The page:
be made certain by computation, ” and the defendant is
in default for failing to appear. Fed.R.Civ.P. 55(b)(1). For
“all other cases, ” in which the sum is neither
certain nor ascertainable through computation, Rule 55(b)(2)
provides: “[T]he party must apply to the court for a
default judgment . . . . The court may conduct hearings or
make referrals-preserving any federal statutory right to a
jury trial-when, to enter or effectuate judgment, it needs
to: (A) conduct an accounting; (B) determine the amount of
damages; (C) establish the truth of any allegation by
evidence; or (D) investigate any other matter.” The
entry of default judgment is a matter within the discretion
of the Court. SEC v. Lawbaugh, 359 F.Supp.2d 418,
421 (D. Md. 2005) (citing Dow v. Jones, 232
F.Supp.2d 491, 494 (D. Md. 2002)). Although “the Fourth
Circuit has a ‘strong policy that cases be decided on
the merits, '” Disney Enters. v. Delane,
446 F.Supp.2d 402, 405 (D. Md. 2006) (quoting United
States v. Shaffer Equip. Co., 11 F.3d 450, 453 (4th Cir.
1993)), “default judgment is available when the
‘adversary process has been halted because of an
essentially unresponsive party.' ” Id.
(quoting Lawbaugh, 359 F.Supp. at 421). It is within
the Court's discretion to grant default judgment when a
defendant is unresponsive. See Park Corp. v. Lexington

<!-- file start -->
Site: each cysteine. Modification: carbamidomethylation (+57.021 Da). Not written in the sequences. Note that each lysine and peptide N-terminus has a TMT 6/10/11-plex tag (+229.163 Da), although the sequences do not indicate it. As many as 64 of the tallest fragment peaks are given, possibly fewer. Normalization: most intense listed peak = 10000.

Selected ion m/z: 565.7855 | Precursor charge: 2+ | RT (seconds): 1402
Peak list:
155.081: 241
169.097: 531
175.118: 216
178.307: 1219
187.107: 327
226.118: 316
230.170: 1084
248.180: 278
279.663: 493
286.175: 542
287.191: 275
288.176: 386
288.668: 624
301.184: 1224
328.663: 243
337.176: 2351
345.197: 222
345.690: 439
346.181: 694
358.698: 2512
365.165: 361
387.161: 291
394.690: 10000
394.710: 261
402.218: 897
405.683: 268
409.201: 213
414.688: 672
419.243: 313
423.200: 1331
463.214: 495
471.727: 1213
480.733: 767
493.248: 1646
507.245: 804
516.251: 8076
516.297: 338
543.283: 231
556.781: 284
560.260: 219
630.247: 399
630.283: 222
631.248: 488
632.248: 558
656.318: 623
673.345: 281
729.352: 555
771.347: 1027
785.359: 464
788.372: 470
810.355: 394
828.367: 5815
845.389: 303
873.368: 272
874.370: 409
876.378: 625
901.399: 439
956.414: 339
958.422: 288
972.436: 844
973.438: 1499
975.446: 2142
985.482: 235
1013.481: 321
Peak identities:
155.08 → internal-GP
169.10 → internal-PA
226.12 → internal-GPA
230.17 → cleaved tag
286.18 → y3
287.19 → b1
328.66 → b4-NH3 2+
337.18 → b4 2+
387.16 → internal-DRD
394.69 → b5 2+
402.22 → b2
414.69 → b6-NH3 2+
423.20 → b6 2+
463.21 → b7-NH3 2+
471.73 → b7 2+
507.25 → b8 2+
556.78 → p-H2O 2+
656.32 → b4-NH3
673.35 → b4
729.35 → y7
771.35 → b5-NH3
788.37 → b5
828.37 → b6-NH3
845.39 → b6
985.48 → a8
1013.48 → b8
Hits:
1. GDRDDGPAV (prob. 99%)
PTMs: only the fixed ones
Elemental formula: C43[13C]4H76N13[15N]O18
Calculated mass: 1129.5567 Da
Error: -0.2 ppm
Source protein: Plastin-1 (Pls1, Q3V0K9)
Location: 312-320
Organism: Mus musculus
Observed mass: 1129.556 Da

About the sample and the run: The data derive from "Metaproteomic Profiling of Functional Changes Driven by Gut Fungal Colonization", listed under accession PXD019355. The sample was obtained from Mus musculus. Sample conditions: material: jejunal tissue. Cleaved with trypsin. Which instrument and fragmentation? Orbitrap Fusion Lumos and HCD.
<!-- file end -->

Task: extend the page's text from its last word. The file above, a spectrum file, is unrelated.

Ins. Co., 812 F.2d 894, 896 (4th Cir. 1987) (upholding a
default judgment awarded where the defendant lost its summons
and did not respond within the proper period); Disney
Enters., 446 F.Supp.2d at 405-06 (finding appropriate
the entry of default judgment where the defendant had been
properly served with the complaint and did not respond,
despite repeated attempts to contact him).
considering a motion for default judgment, the Court takes as
true the well-pleaded factual allegations in the complaint,
other than those pertaining to damages. Fed.R.Civ.P. 8(b)(6);
Ryan v. Homecomings Fin. Network, 253 F.3d 778, 780
(4th Cir. 2001) (“The defendant, by his default, admits
the plaintiff's well-pleaded allegations of fact, is
concluded on those facts by the judgment, and is barred from
contesting on appeal the facts thus established.”